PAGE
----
With fierce sun overhead it was great to be walking in dappled shade with Red Campion and Bluebells lining the pathways.
A view outside the woodland over the adjoining farmland.
Our route eventually led us to the edge of the ridge with this expansive view over the marshes. The building on the left was used for communicating with the U.S.A. during World War 2.
While Anita rested her feet, listening to the intermitent calls of Cetti's Warbler, Nightingale, a distant Cuckoo and the constant sounds from various corvids I headed downhill to check out the reed fringed small waterways and listened to the rythmic song of a Reed Warbler and the scratchy sounds from a Sedge Warbler.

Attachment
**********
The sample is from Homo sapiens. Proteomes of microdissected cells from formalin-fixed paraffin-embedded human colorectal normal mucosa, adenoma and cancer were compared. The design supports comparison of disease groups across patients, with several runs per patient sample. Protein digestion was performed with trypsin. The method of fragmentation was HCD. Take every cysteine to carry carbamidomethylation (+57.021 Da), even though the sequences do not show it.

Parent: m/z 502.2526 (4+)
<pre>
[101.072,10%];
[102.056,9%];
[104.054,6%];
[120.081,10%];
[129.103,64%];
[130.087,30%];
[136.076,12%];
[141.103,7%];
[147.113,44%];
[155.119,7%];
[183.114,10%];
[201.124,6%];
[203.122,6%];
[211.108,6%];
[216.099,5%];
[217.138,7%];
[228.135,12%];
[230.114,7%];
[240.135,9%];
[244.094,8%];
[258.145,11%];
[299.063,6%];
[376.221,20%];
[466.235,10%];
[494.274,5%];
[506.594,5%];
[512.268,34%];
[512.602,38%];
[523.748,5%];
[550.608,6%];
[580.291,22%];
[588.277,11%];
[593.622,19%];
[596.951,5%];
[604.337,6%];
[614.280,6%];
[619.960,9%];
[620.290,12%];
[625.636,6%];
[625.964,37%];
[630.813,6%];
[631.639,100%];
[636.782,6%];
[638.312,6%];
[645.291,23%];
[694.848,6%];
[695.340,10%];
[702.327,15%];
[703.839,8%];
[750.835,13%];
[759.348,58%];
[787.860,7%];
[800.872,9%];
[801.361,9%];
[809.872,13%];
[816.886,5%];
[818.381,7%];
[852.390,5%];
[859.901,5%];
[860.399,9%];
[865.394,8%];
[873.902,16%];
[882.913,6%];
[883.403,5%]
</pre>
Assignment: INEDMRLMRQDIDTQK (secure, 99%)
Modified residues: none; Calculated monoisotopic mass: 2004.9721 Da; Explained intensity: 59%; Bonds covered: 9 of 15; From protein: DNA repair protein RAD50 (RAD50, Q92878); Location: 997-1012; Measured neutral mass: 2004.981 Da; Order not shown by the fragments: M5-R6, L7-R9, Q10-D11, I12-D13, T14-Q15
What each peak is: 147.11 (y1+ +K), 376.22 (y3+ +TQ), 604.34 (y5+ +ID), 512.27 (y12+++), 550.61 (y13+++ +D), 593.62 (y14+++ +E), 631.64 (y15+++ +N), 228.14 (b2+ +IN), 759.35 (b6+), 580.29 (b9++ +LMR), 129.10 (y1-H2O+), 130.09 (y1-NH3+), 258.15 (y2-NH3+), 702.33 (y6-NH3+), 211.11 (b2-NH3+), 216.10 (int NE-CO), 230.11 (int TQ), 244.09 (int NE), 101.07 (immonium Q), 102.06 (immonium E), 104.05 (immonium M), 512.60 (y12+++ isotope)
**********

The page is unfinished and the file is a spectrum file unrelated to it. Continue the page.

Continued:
Our return route to the car was an uphill slog but interupted with views of this docile 'bunny' and a very noisy laughing Green Woodpecker.
We then drove to the main car park at Bromhey Farm where a large party of school children were also enjoying the various wildlife delights of butterflies, bugs and of course the birds under the guidance of RSPB staff.
Clockwise L to R...ARB, Cuckoo, Chaffinch and Whitethroat.

We found a convenient seat to eat out packed lunch while watching Whitethroats, Linnets, a Yellowhammer, Chaffinch with the constant calls from a Cuckoo who eventual alighted on a very distant tree. Other sightings included Grey Herons, Little Egrets, Greylag Geese, Shelduck and Tufted Duck plus we also saw a few butterflies but I'll leave these for a later post as this one is already too long! Just after lunch the mobile rang and we returned to pick  up the trailer, now in full working job is to repack all our gear so it is ready for an outing somewhere next month.   FAB.